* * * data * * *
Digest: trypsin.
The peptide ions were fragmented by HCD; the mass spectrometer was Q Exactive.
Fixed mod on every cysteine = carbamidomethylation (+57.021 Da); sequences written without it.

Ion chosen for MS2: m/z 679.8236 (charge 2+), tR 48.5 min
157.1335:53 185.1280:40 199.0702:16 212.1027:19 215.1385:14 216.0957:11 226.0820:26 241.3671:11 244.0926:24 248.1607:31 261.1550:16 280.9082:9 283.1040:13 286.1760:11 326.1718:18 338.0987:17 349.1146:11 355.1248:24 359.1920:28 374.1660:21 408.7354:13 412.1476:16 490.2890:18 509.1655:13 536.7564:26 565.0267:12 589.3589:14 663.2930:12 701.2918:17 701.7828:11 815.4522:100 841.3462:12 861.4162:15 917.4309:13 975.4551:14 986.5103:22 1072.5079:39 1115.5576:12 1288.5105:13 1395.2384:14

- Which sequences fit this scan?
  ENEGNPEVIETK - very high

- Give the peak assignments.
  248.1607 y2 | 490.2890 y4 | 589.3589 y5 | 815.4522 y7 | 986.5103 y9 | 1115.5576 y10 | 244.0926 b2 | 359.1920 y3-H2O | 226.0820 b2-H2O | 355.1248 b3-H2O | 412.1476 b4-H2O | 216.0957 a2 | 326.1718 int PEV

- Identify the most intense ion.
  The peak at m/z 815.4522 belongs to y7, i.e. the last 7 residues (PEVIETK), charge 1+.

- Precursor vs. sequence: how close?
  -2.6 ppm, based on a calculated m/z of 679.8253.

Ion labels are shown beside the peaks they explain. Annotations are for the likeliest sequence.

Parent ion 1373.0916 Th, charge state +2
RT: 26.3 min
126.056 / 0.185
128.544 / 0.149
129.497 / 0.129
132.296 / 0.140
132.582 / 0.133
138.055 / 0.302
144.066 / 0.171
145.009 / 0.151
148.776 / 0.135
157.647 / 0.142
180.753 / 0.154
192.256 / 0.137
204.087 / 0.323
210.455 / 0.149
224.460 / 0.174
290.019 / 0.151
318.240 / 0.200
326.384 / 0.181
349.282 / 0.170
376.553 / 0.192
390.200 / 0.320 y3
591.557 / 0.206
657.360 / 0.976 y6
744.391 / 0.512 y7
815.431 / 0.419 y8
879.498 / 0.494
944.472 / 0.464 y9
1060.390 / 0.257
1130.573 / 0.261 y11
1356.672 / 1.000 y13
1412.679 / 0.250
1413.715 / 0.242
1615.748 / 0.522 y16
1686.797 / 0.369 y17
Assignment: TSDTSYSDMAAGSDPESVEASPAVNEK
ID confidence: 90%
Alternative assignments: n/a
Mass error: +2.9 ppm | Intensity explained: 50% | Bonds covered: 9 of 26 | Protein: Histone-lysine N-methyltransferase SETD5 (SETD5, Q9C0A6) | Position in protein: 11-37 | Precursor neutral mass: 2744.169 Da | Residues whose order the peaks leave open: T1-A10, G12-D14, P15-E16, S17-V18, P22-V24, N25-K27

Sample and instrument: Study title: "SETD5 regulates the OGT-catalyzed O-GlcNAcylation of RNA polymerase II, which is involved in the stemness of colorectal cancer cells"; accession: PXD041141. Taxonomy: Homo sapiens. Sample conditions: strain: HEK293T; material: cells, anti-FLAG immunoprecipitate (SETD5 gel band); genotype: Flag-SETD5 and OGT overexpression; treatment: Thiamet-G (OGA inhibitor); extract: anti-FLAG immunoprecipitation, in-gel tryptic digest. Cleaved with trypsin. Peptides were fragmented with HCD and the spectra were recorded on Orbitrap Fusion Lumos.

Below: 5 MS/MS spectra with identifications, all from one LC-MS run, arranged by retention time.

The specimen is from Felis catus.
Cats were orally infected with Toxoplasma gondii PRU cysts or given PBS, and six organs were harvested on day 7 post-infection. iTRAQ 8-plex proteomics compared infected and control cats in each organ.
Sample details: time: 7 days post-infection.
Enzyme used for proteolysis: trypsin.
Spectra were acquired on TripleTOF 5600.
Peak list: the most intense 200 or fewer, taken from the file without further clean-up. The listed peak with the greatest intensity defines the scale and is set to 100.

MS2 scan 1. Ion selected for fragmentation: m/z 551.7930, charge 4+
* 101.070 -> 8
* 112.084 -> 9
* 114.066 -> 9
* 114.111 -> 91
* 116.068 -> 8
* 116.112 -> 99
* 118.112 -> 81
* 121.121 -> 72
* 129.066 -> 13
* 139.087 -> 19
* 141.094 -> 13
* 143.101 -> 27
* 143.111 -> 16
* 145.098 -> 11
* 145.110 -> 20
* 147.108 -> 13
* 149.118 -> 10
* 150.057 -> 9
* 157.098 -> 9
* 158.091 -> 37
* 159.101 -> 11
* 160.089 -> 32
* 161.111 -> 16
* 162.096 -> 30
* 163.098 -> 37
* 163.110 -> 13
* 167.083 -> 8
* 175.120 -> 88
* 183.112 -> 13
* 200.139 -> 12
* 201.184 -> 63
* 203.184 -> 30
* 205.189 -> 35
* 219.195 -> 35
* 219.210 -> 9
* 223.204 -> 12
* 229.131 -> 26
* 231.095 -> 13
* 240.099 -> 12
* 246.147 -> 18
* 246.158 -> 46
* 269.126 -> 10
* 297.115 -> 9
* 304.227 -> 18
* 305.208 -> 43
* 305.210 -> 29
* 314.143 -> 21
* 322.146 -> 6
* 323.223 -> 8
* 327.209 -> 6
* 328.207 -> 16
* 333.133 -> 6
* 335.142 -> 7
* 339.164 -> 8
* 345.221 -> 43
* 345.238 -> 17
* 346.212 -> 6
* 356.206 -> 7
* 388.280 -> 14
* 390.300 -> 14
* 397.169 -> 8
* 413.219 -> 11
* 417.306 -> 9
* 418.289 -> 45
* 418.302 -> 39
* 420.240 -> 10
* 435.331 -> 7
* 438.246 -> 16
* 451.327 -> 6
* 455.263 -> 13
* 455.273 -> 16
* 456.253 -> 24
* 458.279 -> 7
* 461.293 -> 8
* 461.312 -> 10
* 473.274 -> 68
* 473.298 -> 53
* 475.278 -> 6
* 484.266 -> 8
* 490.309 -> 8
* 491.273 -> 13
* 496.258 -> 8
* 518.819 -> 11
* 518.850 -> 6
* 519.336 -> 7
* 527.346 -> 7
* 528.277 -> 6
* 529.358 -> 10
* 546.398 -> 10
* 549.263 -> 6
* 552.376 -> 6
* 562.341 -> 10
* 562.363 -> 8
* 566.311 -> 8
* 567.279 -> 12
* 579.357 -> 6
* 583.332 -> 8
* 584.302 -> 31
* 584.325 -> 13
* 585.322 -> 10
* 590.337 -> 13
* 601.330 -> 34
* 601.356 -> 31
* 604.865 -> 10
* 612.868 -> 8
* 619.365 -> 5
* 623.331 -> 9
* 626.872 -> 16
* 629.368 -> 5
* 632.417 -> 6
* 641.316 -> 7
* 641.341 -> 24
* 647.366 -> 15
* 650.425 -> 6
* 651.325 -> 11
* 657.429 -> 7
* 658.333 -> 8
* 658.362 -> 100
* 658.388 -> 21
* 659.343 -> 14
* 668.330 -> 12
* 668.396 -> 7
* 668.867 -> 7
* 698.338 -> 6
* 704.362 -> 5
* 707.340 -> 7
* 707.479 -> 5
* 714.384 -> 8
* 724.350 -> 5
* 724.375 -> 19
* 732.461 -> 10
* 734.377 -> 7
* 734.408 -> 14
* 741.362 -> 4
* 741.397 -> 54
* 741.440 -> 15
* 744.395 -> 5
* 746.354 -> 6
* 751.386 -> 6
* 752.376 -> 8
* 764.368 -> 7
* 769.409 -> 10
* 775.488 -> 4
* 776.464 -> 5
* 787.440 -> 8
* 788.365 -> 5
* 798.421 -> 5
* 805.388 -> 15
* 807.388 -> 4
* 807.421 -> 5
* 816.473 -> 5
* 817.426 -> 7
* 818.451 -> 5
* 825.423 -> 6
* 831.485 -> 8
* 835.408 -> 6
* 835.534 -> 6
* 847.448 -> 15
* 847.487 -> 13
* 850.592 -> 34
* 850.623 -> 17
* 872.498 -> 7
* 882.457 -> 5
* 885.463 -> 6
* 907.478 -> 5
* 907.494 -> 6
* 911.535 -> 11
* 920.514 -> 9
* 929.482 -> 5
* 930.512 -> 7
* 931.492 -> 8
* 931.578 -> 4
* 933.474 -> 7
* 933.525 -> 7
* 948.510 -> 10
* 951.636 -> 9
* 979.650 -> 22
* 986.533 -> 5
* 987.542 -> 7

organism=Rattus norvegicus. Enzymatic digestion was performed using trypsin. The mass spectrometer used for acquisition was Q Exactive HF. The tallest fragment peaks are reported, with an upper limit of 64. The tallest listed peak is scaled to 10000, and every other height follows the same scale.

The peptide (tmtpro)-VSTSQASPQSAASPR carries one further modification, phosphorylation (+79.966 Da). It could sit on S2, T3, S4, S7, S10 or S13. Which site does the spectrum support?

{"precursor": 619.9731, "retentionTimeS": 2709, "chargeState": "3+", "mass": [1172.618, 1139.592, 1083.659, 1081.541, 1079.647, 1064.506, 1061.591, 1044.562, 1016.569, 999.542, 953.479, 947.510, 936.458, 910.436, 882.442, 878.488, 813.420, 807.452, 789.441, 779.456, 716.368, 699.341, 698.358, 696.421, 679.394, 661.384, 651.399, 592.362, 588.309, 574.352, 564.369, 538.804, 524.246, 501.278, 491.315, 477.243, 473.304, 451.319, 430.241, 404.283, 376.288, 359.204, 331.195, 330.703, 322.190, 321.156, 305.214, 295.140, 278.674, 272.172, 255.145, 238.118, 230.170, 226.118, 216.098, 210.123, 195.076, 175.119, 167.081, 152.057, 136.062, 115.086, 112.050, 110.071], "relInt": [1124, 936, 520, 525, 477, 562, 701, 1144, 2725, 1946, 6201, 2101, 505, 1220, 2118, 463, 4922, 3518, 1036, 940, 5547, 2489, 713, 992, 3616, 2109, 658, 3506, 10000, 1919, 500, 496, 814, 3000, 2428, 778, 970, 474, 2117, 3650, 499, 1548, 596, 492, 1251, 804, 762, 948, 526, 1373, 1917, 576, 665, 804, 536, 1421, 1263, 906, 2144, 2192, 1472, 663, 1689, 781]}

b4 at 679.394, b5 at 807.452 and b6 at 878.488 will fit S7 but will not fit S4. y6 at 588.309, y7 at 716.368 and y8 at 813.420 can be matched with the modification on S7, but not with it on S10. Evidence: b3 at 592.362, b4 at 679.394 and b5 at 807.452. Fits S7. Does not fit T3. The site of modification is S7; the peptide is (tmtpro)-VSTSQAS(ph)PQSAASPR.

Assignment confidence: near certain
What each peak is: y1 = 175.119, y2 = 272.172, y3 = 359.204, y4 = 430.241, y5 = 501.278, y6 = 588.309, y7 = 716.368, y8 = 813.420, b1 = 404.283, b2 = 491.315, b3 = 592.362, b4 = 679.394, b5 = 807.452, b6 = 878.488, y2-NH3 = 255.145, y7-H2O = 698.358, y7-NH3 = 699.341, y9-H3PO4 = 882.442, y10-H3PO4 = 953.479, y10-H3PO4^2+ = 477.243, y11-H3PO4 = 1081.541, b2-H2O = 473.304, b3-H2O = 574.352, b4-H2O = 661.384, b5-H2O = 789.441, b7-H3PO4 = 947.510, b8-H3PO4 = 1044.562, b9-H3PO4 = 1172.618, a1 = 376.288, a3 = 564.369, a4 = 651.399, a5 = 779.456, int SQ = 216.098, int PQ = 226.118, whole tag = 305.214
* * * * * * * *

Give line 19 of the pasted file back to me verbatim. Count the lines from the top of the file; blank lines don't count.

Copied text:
129.497 / 0.129